A Best Buddies Story: Alan Raskin
Meet Alan Raskin who has been a global ambassador for Best Buddies for just over a year. Below, he talks about how his personal experience with bullying and the inclusive mindset of Best Buddies lead him to join this community, which has since incfluenced the career path he intends to pursue.
MTEAM: Tell us a little bit about yourself!
ALAN RASKIN: I'm from Rochester, NY. I love travelling and learning new information. I NEVER pass up on an opportunity to try something new. I like to write creatively (short stories, poems, etc.) Most importantly, I love Best Buddies and all they do for the community.
MTEAM: When and how did you become an ambassador for Best Buddies?
AR: I did speeches before through my local office. I saw inequality as a huge problem, and I wanted to change my community. In February 2018, I did a TEDx Talk about ableism in our middle schools and high schools. I don't know how the process worked exactly, but about a month later, when the speech was visible on YouTube, my program manager informed me that I was offered to be a global ambassador. I was excited, scared, and confused all at once. But, like I said earlier, I don't pass up great opportunities, so I took it, and I'm glad I did.
MTEAM: Why is this role important to you?
AR: This role is important to me because it's how I can make my mark on the world. Everyone has a purpose to help the world, and people find careers in the ways that they can help the world best. For me, I see a lot of inequality, bullying, and exclusion, and I'm not afraid to stand up to it. I can speak publicly and spread inclusion—both things that I genuinely love doing. Global Ambassadors is a way I can do those things. It gives me the knowledge that what I say in my speeches makes an impact, and that motivates me to do more every day.
MTEAM: What do you love most about the Best Buddies? What value has this organization brought to your own life?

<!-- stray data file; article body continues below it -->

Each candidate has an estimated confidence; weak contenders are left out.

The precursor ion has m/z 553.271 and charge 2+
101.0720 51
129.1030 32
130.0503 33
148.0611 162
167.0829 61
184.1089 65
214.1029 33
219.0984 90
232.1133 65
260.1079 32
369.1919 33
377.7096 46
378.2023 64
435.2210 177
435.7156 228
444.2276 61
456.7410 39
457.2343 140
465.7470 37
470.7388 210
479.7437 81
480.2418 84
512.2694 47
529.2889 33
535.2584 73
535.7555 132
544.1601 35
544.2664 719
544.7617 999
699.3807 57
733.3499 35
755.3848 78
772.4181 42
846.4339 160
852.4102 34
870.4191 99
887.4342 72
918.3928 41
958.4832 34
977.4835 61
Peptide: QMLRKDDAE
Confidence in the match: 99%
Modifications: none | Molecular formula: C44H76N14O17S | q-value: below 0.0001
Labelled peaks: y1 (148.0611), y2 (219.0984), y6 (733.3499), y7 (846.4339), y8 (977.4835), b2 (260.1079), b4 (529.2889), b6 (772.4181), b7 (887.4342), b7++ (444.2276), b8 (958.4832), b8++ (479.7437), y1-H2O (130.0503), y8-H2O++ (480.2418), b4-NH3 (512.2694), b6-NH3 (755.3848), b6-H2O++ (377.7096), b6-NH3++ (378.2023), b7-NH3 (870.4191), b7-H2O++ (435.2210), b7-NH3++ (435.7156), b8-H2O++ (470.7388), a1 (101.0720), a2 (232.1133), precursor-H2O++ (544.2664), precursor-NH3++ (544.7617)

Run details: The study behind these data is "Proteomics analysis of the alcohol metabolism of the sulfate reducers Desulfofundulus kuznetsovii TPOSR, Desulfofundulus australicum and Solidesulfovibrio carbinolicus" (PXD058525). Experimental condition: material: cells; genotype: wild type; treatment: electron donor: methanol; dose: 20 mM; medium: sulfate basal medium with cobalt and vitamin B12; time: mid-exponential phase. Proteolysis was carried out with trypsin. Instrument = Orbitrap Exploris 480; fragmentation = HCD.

AR: Best Buddies has without a doubt changed my life. When I joined two years ago, I was very shy and didn't speak much. Through our chapter meetings, I slowly opened myself up to more friendships. With the help of Best Buddies, I turned from a barely speaking person to a confident advocate and activist. I can tell you, nothing could have really prepared me for 8th grade, when a group of students was bullying me. But, it was the inclusive people of Best Buddies that helped get me through that time and get the help I needed. I now look at my life from a completely different viewpoint. I am more inclusive, more confident, and infinitely happier thanks to Best Buddies.
MTEAM: Do you have a favorite memory from any of the past Best Buddies events you've attended?
AR: The main Best Buddies event that I've been to is the Leadership Conference in Indiana. I believe it was the second day there, I was working with other ambassadors and members of YLC, and we were talking about how we can use our strengths to help the world around us. I guess, at one point, I stopped feeling like I was with a community, and I started feeling like I was a part of the community. I really felt appreciated, like my ideas had a place to belong, and so did everyone else's ideas. Meeting and communicating with such impactful and supportive people was life-changing.
MTEAM: Are you partnered with a buddy of your own at the moment? If so, tell us about him/her and some of the things you do together.